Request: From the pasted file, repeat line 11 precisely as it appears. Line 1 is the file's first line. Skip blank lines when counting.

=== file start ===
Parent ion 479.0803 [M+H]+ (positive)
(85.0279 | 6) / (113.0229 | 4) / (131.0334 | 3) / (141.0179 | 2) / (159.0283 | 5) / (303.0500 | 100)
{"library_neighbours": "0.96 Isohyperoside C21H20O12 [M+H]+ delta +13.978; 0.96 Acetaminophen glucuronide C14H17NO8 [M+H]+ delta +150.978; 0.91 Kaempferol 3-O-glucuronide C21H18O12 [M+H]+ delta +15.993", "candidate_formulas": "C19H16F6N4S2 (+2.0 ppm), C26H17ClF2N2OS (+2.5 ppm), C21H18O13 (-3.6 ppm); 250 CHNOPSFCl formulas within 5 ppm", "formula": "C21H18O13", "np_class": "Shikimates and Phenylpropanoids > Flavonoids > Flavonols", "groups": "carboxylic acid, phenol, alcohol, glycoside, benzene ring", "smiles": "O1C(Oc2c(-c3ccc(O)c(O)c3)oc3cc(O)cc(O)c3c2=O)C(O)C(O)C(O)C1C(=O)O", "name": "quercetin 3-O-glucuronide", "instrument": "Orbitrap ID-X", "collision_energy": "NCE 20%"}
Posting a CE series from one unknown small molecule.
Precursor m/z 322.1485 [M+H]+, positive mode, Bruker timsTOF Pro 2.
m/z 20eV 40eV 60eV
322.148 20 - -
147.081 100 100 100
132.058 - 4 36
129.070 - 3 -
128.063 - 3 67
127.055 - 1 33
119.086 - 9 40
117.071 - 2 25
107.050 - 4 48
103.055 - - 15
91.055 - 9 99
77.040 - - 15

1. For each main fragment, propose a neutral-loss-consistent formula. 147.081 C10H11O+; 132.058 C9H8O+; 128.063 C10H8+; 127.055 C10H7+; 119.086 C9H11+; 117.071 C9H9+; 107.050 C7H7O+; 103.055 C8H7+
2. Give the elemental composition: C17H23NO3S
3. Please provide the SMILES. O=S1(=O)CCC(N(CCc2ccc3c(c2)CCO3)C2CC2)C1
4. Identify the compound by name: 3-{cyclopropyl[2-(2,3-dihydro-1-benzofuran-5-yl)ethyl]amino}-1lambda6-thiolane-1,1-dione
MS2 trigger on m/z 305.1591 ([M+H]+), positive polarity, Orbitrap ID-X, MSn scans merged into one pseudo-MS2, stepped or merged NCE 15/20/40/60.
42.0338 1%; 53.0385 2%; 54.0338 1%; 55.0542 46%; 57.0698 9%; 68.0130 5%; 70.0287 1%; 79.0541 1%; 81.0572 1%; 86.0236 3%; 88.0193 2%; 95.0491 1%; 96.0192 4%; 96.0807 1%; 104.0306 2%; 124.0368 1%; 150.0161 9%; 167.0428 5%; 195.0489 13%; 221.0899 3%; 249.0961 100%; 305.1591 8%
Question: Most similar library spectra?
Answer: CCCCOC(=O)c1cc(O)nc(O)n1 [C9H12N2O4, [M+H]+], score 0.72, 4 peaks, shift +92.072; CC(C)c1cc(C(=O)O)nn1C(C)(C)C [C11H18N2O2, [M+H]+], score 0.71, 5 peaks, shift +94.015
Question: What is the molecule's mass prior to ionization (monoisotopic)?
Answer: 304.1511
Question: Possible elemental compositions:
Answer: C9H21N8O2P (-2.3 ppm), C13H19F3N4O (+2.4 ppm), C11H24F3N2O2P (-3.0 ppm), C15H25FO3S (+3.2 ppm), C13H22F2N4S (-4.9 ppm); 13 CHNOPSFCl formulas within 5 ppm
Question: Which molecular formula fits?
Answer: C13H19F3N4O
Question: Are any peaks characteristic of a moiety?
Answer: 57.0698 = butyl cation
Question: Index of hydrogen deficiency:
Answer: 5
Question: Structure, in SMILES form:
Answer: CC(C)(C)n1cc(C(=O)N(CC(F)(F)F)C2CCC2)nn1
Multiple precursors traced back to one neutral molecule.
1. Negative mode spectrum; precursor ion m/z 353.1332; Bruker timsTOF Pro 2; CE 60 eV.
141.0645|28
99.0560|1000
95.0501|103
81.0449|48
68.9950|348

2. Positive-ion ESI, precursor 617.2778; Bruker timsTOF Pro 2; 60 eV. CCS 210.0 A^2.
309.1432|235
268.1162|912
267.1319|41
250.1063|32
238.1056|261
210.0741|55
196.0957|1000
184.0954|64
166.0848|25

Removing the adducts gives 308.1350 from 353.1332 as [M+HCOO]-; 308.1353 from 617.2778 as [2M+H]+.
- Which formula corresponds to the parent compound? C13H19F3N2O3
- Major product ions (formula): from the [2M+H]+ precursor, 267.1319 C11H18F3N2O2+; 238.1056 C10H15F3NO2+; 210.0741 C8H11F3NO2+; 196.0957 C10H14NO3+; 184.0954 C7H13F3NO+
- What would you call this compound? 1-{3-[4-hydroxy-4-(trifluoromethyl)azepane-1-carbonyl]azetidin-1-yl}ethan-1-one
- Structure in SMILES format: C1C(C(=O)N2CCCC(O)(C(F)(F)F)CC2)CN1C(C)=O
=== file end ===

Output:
128.063 - 3 67